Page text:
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Posted: Tue May 07, 2019 9:26 pm
I am reading The Hunchback of Notre Dame. Well, rephrasing that, I am attempting to read The Hunchback of Notre Dame, it is hard going in English, what it is like in French will remain a mystery.
In one interminable chapter Dom Claude is visited by Gossip Coictier and Gossip Tourangeau. Not even the fount of all knowledge, Google, and enlighten me on the title "Gossip", does anyone have any ideas please?
Posted: Wed May 08, 2019 2:26 am
I remember also coming across this form of address in a 19th-century novel when I was a kid (I'm afraid I no longer recall what the novel was), but I did not understand it then and have only been reminded about it just now.
The American Heritage Dictionary
lists the following definitions:
1. Rumor or talk of a personal, sensational, or intimate nature.
2. A person who habitually spreads intimate or private rumors or facts.
3. Trivial, chatty talk or writing.
4. A close friend or companion.
5. Chiefly British
Oxford Dictionaries Online
gives the following derivation:
Late Old English godsibb, ‘godfather, godmother, baptismal sponsor’, literally ‘a person related to one in God’, from god ‘God’ + sibb ‘a relative’ (see sib). In Middle English the sense was ‘a close friend, a person with whom one gossips’, hence ‘a person who gossips’, later (early 19th century) ‘idle talk’ (from the verb, which dates from the early 17th century).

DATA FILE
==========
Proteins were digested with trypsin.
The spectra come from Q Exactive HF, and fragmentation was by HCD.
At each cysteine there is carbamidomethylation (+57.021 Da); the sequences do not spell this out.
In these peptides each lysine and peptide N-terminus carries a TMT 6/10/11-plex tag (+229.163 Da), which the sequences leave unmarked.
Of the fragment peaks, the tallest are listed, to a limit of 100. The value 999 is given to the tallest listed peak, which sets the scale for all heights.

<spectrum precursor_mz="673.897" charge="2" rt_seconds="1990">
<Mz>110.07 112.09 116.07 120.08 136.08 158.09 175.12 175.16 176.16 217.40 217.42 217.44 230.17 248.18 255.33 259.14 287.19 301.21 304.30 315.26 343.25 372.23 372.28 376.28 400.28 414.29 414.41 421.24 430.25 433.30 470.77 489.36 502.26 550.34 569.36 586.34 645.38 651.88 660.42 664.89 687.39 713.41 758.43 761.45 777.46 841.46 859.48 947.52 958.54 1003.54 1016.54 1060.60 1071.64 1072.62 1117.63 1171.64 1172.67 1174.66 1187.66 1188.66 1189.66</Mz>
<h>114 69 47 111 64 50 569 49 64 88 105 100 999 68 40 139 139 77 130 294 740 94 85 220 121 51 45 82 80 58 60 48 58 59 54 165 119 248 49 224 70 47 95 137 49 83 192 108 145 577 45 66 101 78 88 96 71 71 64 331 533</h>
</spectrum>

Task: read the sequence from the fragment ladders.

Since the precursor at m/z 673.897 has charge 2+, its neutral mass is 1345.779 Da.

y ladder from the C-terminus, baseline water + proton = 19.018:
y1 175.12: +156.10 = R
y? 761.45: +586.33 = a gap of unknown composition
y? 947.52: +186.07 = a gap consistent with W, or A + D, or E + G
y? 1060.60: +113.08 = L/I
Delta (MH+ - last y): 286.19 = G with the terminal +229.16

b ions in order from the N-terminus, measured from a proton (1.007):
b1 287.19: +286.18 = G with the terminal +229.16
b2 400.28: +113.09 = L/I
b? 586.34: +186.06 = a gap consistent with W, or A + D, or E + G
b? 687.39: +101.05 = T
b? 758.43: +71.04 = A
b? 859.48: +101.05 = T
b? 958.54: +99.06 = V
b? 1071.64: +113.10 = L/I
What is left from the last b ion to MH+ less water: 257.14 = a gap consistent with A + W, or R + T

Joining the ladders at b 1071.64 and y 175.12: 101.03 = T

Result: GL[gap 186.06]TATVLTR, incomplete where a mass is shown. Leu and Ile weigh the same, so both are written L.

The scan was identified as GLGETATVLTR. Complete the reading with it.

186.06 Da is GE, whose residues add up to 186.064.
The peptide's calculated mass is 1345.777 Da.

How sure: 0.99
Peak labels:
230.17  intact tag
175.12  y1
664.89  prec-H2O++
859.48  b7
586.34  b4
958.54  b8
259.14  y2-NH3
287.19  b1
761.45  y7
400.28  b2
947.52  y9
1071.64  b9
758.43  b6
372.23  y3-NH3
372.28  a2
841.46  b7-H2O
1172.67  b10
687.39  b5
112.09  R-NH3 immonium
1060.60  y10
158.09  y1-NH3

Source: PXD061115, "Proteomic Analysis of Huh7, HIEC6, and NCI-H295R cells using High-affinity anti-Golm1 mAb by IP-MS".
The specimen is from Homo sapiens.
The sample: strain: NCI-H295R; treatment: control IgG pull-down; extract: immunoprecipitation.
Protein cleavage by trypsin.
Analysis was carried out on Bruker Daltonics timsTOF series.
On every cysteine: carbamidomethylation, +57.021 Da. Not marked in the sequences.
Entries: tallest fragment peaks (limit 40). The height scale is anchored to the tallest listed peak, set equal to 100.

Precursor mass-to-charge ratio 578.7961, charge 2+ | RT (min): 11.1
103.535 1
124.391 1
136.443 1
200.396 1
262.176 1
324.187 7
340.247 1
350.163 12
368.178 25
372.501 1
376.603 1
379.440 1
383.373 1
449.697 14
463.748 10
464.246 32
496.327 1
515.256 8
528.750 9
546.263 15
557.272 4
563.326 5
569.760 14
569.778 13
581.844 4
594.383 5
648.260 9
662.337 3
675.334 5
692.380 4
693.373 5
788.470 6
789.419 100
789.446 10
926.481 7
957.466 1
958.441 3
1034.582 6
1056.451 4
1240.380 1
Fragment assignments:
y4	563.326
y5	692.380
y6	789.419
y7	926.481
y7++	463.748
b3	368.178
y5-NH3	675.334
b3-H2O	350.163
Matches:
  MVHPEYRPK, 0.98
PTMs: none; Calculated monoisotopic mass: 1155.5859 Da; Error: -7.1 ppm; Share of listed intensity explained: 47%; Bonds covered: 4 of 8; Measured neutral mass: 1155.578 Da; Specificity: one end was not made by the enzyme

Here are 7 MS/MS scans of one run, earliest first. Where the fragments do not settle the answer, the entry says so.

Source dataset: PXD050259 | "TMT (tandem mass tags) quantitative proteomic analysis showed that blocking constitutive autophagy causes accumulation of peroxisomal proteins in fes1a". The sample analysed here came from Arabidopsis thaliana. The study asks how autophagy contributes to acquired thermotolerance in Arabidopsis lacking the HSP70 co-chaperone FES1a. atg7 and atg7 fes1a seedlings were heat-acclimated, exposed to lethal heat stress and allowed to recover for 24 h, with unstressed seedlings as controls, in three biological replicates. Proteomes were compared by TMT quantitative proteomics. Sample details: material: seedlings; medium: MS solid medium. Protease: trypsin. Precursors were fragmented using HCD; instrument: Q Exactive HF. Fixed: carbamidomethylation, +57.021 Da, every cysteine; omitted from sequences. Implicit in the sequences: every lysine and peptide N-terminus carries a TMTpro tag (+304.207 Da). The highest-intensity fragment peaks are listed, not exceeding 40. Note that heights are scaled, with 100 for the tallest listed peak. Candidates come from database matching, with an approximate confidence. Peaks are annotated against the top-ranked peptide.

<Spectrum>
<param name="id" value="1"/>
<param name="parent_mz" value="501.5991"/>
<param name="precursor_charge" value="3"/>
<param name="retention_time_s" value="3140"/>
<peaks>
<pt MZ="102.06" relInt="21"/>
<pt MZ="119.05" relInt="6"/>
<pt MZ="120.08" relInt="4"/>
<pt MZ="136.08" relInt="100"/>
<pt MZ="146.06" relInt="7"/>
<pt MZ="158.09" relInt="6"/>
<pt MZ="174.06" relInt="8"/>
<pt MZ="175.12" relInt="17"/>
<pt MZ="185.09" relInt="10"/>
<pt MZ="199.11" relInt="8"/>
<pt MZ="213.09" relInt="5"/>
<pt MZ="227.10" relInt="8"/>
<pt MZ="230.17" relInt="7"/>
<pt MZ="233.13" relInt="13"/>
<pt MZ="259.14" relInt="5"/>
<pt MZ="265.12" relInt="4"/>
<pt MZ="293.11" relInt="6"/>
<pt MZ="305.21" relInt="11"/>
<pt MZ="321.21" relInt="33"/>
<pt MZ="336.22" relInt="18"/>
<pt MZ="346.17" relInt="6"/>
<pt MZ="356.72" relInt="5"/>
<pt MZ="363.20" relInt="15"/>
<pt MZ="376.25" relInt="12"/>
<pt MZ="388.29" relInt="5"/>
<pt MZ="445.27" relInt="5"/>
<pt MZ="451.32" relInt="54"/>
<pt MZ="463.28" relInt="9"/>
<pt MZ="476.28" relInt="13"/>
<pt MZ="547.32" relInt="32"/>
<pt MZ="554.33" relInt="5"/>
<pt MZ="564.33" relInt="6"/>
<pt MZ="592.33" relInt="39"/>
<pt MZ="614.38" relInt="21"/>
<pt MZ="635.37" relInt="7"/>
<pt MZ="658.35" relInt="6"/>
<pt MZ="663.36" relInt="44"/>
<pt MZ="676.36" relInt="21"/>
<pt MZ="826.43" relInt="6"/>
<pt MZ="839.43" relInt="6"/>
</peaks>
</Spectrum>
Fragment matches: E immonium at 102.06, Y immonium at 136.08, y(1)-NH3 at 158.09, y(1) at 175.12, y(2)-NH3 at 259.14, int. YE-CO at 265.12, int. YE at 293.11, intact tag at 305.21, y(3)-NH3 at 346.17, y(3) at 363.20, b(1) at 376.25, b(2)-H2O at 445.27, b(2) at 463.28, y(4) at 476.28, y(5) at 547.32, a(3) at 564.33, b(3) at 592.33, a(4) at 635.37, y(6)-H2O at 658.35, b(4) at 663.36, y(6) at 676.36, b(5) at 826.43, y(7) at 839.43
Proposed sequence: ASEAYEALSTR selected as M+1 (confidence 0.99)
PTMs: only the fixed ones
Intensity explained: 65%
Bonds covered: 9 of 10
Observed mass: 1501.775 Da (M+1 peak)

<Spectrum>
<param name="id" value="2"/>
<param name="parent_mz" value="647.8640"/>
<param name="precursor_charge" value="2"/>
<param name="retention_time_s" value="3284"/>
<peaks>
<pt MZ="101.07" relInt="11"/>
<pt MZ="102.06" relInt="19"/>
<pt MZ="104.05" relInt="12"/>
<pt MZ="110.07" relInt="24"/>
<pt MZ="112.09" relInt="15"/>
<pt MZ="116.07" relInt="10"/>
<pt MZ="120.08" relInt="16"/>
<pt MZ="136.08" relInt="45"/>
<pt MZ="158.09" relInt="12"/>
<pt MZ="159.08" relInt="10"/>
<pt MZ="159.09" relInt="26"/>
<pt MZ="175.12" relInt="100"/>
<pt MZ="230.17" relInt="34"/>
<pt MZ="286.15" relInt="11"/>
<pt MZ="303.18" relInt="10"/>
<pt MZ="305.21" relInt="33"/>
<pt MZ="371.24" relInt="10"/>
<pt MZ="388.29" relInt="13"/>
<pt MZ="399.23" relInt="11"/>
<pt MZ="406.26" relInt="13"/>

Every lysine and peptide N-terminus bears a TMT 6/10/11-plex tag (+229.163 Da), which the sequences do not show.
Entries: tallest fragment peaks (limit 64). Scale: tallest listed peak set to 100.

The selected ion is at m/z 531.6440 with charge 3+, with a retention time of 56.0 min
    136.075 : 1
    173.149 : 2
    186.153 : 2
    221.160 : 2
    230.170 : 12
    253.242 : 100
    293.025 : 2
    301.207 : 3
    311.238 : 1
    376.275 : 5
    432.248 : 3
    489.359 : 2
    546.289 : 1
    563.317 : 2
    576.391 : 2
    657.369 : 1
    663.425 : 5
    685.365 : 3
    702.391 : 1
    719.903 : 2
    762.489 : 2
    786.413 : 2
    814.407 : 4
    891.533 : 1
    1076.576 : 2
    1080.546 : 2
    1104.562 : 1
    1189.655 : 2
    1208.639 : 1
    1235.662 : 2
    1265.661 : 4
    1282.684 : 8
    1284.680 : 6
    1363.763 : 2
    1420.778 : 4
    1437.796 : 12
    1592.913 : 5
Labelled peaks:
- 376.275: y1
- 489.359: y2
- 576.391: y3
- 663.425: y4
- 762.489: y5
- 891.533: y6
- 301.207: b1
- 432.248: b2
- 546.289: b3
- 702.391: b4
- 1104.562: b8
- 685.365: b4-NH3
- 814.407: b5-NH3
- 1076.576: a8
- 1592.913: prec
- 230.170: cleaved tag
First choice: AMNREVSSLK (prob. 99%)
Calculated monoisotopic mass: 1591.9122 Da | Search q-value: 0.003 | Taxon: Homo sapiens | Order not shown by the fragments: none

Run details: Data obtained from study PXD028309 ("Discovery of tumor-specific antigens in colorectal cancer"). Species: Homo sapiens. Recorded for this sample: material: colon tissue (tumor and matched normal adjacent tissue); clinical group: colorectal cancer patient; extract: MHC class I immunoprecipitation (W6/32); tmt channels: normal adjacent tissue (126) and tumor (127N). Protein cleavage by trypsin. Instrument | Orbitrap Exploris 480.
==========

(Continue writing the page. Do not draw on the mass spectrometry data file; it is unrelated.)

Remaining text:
So it looks as though the word once had rather elevated connotations which have now mostly devolved into ones that are a lot more down-to-earth.
Posted: Wed May 08, 2019 11:32 pm
The French reads "compère Tourangeau". "Compère" generally means something akin to "accomplice". In the same way that "partner in crime" is used colloquially to mean a "bosom buddy", I believe that "compère" carries a similar meaning. So the meaning 4 as given by Erik is there or thereabouts.
Having read Hugo neither in French nor in English, I can help you no further.
Posted: Thu May 09, 2019 10:09 pm
Many thanks both.
Posted: Fri May 10, 2019 6:57 am
I remember Gossip as being used within living memory of my ancient relatives for a sponsor/godparent particularly when they were unmarried and lived in the same home.
from the OED
1. One who has contracted spiritual affinity with another by acting as a sponsor at a baptism.
a. In relation to the person baptized: A godfather or godmother; a sponsor. Now only archaic and dialect.
c. In relation to the parents: (One's) child's godfather or godmother. Obsolete.
d. In relation to one who acts as godfather or godmother on the same occasion: A fellow-sponsor.
Posted: Sat May 11, 2019 5:40 pm
Amazing. I only knew it as someone who spreads "news".